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Blackmagic Cintel Helps TBS SPARKLE Archive Japan’s Broadcast History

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TBS SPARKLE in Tokyo has undertaken the digitisation of an impressive quantity of 16mm footage dating from 1955 to the 1980s, representing more than 3,000 Japanese films, documentaries and news shows, as well as other footage shot by TBS SPARKLE’s production team.  

A drama, variety, media and sports production facility, the company's management department, which is in charge of film archive work, manages videos broadcast by Tokyo Broadcasting System Television. This includes about 1.3 million videos, such as dramas, varieties, music and news programs.

“We have long wanted to make use of the film we have as digital data, but as digitisation was not realistic in terms of cost, we have been unable to make this happen for a long time. Sourcing film archive services externally, for example, is cost prohibitive. As we continued to look for ways to digitise over 3,000 valuable films in-house, we found low cost, high quality Blackmagic Cintel Scanners. Since then, film archiving has become possible for us,” said Mr Hisao Nishimura of TBS SPARKLE.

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Among the 3,000 titles, they found the original footage from Japan’s first domestic TV drama ‘Ponpoko Monogatari’, which was recorded and produced in Japan in 1957. Such valuable dramas, news and documentary films are in great demand for imagery that shows Japan’s historical landscape, and following its digitisation it will be published as a video viewers can use to look back on history.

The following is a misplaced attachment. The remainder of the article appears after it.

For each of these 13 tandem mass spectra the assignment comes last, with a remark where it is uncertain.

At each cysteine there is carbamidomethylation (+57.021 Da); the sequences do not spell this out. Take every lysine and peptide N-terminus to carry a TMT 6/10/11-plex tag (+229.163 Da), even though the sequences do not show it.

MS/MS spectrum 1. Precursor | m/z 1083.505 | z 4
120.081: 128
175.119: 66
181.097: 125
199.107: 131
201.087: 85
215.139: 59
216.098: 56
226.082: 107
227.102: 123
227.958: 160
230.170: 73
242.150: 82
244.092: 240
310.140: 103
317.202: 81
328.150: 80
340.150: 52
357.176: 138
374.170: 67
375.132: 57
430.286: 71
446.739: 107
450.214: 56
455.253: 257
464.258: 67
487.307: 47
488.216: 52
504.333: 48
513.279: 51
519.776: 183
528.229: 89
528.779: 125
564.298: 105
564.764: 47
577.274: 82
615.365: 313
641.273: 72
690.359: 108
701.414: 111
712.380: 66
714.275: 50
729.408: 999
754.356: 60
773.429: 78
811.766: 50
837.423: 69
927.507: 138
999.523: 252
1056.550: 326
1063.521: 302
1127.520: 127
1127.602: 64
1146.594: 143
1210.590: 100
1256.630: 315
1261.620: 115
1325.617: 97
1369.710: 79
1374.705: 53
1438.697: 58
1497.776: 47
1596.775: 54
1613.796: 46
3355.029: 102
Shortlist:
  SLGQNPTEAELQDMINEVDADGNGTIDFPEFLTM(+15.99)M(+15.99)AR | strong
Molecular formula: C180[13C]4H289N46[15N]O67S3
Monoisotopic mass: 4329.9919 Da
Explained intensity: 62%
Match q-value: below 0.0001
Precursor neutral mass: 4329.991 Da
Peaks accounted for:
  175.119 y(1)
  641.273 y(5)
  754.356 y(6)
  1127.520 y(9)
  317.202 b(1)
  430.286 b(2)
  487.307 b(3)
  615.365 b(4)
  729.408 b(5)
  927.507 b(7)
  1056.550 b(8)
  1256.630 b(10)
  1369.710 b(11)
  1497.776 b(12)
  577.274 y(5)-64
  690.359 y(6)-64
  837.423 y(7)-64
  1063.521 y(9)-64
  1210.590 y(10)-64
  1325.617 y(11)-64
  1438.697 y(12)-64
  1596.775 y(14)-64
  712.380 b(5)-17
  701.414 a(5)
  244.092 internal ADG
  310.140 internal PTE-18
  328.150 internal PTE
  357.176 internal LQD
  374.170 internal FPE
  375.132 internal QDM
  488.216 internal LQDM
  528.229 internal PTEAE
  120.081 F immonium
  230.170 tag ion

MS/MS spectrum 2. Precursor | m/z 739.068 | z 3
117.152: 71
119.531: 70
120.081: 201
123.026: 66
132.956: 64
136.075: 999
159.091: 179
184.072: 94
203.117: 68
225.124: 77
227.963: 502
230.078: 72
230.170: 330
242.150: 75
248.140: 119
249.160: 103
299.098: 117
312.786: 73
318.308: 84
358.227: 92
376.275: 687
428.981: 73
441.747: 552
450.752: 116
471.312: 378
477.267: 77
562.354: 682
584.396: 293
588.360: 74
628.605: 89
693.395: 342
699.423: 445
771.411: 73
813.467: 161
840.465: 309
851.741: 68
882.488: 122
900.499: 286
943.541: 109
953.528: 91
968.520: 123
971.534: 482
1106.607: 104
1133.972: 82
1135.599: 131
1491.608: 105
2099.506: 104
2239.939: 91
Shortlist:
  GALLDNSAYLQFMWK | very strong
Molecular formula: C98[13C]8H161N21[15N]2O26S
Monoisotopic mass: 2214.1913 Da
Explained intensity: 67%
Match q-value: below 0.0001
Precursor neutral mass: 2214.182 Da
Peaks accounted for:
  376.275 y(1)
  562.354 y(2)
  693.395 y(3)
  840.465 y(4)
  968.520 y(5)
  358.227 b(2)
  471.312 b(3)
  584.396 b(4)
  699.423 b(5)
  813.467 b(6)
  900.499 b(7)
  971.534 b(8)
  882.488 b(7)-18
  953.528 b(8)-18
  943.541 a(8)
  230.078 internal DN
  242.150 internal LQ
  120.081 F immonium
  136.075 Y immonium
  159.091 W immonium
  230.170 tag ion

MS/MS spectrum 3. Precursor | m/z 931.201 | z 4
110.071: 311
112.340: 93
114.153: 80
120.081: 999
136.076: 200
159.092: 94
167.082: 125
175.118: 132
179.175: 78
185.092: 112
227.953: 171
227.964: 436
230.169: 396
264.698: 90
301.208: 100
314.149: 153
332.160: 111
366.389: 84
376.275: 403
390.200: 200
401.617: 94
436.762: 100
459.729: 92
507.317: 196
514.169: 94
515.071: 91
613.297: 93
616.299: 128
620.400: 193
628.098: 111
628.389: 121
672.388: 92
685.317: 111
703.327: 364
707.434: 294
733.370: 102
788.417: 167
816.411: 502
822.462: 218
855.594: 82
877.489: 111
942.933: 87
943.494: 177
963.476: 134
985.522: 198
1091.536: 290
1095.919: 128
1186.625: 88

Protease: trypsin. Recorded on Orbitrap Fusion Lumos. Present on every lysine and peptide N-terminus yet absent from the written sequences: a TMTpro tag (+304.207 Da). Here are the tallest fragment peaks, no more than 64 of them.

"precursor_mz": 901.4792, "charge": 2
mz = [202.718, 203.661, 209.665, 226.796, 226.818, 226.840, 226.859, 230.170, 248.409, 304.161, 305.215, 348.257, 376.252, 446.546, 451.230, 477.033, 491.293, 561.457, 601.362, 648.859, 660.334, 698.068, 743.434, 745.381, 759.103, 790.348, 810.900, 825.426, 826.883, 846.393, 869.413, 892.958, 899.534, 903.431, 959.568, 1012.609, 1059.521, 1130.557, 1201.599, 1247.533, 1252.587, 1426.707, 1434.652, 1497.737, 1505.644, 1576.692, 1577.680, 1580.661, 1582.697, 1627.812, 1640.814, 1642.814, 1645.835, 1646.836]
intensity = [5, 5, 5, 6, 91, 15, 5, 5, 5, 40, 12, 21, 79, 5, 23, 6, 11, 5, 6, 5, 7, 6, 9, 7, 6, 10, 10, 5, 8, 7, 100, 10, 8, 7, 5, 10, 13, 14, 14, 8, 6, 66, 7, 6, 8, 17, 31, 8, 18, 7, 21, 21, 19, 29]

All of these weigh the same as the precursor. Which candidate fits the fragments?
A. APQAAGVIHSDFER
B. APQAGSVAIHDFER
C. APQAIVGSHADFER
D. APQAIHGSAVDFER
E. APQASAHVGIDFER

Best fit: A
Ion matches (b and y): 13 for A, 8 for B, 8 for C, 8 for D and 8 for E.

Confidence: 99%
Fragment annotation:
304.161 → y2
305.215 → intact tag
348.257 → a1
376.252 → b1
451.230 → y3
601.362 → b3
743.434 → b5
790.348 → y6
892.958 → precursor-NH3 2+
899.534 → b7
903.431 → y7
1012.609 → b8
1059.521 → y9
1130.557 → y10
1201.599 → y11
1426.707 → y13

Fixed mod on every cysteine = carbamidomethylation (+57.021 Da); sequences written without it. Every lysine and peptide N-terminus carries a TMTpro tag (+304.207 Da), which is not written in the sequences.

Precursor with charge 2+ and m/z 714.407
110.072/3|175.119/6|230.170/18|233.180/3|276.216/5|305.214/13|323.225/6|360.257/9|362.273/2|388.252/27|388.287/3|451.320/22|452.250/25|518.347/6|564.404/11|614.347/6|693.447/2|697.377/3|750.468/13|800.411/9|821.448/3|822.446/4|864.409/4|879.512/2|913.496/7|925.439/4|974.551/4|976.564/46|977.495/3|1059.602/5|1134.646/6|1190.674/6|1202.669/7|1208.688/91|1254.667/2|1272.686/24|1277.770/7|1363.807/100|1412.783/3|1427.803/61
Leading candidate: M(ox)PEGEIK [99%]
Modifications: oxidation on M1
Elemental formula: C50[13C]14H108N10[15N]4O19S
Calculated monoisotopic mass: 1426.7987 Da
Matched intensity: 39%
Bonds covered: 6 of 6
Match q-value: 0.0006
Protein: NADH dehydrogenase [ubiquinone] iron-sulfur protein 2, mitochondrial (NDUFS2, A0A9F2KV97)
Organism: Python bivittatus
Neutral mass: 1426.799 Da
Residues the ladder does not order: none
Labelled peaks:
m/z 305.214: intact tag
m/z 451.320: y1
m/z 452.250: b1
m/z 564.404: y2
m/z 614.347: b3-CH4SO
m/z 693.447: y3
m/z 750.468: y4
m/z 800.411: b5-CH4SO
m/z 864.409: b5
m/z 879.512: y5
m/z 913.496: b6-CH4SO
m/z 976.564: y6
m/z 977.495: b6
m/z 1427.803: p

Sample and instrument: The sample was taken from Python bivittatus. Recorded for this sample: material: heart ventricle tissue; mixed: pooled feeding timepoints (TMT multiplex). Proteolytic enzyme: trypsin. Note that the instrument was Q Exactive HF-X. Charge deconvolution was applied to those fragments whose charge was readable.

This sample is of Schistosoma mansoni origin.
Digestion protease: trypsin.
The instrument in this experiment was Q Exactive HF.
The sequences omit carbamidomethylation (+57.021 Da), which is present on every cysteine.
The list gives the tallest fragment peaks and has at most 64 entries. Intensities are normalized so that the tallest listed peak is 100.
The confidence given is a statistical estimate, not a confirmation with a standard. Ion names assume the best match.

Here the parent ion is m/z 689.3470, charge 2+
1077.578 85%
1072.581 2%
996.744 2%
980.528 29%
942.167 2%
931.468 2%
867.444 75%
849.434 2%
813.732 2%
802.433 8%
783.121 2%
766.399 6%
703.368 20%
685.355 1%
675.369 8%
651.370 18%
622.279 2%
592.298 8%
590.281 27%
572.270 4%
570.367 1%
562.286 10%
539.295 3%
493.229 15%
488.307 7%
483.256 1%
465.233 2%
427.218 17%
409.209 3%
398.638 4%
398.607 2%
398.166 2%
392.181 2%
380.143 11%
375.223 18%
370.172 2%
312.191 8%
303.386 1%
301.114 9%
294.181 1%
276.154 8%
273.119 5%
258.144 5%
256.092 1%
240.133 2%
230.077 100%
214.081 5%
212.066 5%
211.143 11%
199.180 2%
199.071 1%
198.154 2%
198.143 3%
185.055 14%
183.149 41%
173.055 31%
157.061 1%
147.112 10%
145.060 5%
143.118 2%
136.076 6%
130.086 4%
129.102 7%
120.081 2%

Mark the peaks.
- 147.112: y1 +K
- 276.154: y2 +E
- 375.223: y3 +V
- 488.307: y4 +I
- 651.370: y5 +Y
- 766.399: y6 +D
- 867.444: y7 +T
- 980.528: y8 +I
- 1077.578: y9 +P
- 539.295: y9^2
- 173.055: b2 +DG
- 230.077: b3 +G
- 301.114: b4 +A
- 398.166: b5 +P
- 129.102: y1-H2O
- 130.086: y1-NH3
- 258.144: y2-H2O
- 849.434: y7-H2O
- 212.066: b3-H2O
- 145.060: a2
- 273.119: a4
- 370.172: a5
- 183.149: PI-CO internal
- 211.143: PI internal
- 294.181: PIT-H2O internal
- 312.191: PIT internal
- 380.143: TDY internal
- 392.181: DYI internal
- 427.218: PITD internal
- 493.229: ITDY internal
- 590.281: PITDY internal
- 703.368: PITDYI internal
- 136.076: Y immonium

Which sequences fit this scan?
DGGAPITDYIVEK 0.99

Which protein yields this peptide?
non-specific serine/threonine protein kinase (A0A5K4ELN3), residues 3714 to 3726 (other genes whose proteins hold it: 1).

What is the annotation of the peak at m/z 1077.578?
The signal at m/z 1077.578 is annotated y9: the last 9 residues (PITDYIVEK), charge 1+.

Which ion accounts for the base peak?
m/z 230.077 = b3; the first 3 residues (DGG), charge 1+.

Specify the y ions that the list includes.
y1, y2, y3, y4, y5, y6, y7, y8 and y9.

One of the advantages of using Cintel Scanners is their ability to store high quality images in a visually lossless compressed RAW format.“The Cintel Scanner can scan in RAW even for films that have faded due to aging, allowing you to perform colour adjustment with DaVinci Resolve grading software. Scanning with RAW data makes it much more likely that the original colour can be reproduced,” said Mr. Nishimura.

“Images scanned in real time at 24 fps are sent to a Mac via Thunderbolt and sent into DaVinci Resolve Studio. The direct integration of the Cintel Scanner with Resolve is very efficient. There is no need to create intermediate files that will only be used once, and spending time copying files after scanning is also unnecessary. Due to its simple processing, no extra equipment is required so that users can work in a confined space if necessary.“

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The studion is using DaVinci Resolve to carry out editing and audio adjustment as well as colour correction. Automatic Scene Cut Detection from DaVinci Resolve's media page has been especially useful. Colour correcting projects like those at TBS SPARKLE means working on projects that only exist as a single file with no accompanying EDL. Resolve’s Scene Cut Detection analyses a single file and divides it into multiple shots based on where the software discovers cuts exist in the program, saving a lot of time compared to trying to find edit points manually.

“Since it is seldom necessary to use the whole scene of scanned data, it is possible use this function to make processing more efficient by finding only the required part,” Mr. Nishimura said. It's also straightforward to sort out the clips you need. With the introduction of the Cintel Scanner, we have realised an efficient film repair workflow.”  www.blackmagicdesign.com